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Unison to challenge new law on replacing striking workers with agency staff

Unison is to mount a legal challenge to a new law allowing agency staff to replace strikers (Jane Barlow/PA)
Unison is to mount a legal challenge to a new law allowing agency staff to replace strikers (Jane Barlow/PA)

A leading trade union is to mount a legal challenge to a controversial new law allowing employers to use agency staff to replace striking workers during industrial disputes.

Unison said it plans to take the Government to court over changes to the law which came into force on Thursday amid a wave of strikes in recent months by workers, including those in the railway industry.

The union has written to Business Secretary Kwasi Kwarteng about its intention to seek a judicial review of the new regulations, which it believes are unlawful.

Unison said the minister has 14 days to respond, otherwise it will take the Government to the High Court to try to get the measure overturned.

The letter says the Government’s reliance on a seven-year-old consultation and “flawed” evidence to justify changing the law is unlawful.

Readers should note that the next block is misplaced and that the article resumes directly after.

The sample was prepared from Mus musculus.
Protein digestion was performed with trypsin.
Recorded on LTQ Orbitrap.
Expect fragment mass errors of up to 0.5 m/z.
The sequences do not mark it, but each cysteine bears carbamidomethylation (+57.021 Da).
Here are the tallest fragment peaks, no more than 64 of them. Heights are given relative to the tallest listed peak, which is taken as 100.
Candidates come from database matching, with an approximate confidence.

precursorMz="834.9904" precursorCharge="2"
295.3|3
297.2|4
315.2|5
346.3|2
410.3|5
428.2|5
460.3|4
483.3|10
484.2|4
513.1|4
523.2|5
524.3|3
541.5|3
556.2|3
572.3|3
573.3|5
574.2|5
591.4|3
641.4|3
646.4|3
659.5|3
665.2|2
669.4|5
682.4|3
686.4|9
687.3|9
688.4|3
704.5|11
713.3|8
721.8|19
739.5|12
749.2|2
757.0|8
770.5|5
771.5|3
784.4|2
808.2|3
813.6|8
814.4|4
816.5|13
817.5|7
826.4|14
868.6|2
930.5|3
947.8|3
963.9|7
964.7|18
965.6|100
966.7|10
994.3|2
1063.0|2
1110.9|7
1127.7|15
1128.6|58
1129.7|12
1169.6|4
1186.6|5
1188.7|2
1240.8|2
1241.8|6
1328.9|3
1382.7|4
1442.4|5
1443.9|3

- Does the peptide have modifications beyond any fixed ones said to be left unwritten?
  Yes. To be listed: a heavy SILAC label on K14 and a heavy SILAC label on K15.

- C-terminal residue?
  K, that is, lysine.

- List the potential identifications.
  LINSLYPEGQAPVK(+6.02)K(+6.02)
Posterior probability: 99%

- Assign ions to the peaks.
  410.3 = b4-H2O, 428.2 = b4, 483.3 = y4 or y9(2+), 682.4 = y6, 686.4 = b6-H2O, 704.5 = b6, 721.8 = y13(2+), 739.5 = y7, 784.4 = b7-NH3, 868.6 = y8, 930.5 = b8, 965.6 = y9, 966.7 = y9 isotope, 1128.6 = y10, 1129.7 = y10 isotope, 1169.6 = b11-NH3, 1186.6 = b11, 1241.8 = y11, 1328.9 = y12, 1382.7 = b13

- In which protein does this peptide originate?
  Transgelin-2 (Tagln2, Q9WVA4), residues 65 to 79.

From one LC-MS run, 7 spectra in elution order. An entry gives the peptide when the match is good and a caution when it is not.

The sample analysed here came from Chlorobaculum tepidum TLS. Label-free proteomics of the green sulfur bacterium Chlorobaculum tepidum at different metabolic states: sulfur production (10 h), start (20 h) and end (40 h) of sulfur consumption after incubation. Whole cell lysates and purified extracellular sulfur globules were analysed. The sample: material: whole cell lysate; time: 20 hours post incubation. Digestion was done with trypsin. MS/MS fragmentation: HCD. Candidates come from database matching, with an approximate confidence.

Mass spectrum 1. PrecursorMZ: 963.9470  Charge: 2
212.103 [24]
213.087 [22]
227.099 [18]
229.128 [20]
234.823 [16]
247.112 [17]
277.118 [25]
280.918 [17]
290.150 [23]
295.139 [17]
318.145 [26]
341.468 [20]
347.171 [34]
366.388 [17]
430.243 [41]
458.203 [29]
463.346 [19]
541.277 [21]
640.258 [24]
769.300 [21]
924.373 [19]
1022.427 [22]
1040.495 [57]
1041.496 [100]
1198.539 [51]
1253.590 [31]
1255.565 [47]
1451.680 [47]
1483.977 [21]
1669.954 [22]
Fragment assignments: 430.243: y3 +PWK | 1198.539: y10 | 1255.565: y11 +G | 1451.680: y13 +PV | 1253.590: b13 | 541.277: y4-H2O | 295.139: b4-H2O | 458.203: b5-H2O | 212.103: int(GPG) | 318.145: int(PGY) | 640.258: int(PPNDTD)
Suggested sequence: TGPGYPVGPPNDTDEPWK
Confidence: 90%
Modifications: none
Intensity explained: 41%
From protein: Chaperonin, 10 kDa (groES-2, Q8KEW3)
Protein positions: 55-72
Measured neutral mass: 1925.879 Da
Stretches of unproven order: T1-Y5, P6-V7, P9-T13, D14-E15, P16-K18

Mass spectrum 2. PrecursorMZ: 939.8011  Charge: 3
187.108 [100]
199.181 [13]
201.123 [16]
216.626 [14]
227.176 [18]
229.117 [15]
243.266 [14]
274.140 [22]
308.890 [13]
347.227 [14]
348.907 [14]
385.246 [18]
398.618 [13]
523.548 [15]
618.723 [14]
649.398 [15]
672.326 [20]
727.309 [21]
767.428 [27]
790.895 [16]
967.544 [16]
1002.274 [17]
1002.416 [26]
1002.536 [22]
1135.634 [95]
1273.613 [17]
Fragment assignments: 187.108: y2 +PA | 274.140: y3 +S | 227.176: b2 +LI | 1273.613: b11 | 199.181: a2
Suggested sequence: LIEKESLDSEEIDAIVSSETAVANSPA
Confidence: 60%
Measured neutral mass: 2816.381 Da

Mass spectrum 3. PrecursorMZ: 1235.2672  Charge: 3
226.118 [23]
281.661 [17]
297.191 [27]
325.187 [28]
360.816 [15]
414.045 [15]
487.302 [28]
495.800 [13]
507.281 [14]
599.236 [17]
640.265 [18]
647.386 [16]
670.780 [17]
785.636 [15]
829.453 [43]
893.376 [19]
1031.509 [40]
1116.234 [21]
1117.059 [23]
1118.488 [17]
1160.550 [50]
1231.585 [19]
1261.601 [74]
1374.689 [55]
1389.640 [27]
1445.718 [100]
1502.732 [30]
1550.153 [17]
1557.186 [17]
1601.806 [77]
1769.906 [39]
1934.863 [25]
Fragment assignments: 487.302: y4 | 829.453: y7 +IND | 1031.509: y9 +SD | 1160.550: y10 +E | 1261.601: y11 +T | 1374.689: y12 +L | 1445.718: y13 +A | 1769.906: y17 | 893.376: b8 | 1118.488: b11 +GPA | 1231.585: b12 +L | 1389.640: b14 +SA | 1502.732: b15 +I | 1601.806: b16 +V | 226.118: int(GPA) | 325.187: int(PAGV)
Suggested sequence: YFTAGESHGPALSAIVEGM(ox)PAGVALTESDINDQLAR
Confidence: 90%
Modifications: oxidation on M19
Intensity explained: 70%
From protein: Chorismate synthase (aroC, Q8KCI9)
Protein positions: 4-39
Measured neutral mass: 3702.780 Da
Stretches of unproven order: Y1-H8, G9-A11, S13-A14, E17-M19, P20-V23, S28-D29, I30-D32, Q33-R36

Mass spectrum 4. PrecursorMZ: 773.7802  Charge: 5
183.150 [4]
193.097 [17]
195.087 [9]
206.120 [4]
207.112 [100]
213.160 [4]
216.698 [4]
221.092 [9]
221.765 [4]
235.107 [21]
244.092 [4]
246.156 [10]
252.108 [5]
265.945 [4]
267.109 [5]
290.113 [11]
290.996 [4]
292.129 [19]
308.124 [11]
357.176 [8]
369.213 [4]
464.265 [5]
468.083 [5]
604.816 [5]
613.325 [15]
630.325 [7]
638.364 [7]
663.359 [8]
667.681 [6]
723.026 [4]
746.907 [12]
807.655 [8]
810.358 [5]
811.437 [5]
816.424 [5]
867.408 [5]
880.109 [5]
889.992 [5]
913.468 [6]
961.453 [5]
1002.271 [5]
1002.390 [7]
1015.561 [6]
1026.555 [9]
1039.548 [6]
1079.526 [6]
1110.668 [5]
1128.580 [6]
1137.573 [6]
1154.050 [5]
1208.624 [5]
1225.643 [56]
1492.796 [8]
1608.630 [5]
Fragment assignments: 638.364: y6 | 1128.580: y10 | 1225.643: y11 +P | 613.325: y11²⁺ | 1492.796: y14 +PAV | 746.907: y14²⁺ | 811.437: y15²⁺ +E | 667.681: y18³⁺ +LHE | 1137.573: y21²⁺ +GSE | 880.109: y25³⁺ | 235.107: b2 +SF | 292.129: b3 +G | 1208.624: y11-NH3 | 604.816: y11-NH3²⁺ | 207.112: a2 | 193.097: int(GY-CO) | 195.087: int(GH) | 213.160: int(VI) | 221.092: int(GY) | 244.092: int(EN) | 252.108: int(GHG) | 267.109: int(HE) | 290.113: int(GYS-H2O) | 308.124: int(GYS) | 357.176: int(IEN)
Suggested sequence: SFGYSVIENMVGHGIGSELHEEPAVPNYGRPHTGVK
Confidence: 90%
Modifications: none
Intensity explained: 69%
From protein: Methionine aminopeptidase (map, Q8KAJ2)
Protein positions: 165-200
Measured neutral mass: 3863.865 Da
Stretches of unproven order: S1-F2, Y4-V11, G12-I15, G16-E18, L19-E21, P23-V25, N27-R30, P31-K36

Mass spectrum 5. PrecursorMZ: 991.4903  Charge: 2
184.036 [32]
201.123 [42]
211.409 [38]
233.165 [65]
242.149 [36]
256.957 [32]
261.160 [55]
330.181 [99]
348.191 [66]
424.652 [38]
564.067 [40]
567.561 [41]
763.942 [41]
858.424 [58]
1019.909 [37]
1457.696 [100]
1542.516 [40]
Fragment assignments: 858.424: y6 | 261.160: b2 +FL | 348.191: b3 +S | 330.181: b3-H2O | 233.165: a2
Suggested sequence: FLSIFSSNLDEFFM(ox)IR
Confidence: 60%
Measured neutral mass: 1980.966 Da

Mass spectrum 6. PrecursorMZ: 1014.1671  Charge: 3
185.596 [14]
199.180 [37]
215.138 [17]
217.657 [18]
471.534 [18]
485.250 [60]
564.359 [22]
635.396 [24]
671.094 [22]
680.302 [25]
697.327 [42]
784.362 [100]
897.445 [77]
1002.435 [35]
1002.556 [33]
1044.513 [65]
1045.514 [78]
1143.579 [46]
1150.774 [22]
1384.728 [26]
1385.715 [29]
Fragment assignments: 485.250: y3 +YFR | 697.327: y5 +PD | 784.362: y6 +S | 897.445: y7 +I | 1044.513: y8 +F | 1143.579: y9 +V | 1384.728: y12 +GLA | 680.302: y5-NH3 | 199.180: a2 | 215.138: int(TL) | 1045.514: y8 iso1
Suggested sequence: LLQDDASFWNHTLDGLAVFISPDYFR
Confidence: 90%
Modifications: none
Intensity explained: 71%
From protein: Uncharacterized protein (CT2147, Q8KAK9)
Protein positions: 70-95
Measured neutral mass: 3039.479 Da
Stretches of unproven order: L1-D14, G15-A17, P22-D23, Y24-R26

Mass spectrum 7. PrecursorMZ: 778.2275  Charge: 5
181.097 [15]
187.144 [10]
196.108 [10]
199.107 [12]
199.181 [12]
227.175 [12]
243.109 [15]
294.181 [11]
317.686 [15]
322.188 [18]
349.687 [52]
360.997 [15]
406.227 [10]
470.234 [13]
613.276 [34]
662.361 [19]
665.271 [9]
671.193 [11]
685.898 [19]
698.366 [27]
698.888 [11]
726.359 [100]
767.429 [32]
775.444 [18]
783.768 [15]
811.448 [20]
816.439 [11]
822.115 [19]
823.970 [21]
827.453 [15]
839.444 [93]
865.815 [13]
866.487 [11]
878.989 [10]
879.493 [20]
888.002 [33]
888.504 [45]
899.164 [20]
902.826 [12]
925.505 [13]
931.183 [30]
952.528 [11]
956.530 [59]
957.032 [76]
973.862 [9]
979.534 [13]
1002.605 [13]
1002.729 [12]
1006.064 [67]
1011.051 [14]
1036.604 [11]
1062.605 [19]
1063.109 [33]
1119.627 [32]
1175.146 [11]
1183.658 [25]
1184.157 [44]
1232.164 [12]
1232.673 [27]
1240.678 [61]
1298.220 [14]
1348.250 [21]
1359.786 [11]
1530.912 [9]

Unison said it also intends to show the Government is in breach of Article 11 of the European Convention on Human Rights​, which protects the right to strike, and international labour standards.

General secretary Christina McAnea said: “The Government is prepared to do anything to stop strikes, except encourage dialogue and sensible industrial relations.

“Sending agency staff into disputes to break strikes will only fan the flames and make it harder for employers and unions to reach agreement.

“Ministers have been spooked by the sympathy people ​are showing for workers fighting for fair wages.

“The Government’s cynical solution is to ride a coach and horses through employment law, risking the safety of staff and the public by parachuting in agency workers who won’t know the ropes.

“Strikes are only ever a last resort, and often the only avenue left to employees in the face of hostile employers. Changing the law to make it harder for workers to win disputes is both reckless and unlawful.

“If ministers won’t back down, we’ll take the Government to court to prove it.”

A Government spokesperson said: “The Business Secretary makes no apology for taking action so that essential services are run as effectively as possible, ensuring the British public don’t have to pay the price for disproportionate strike action.”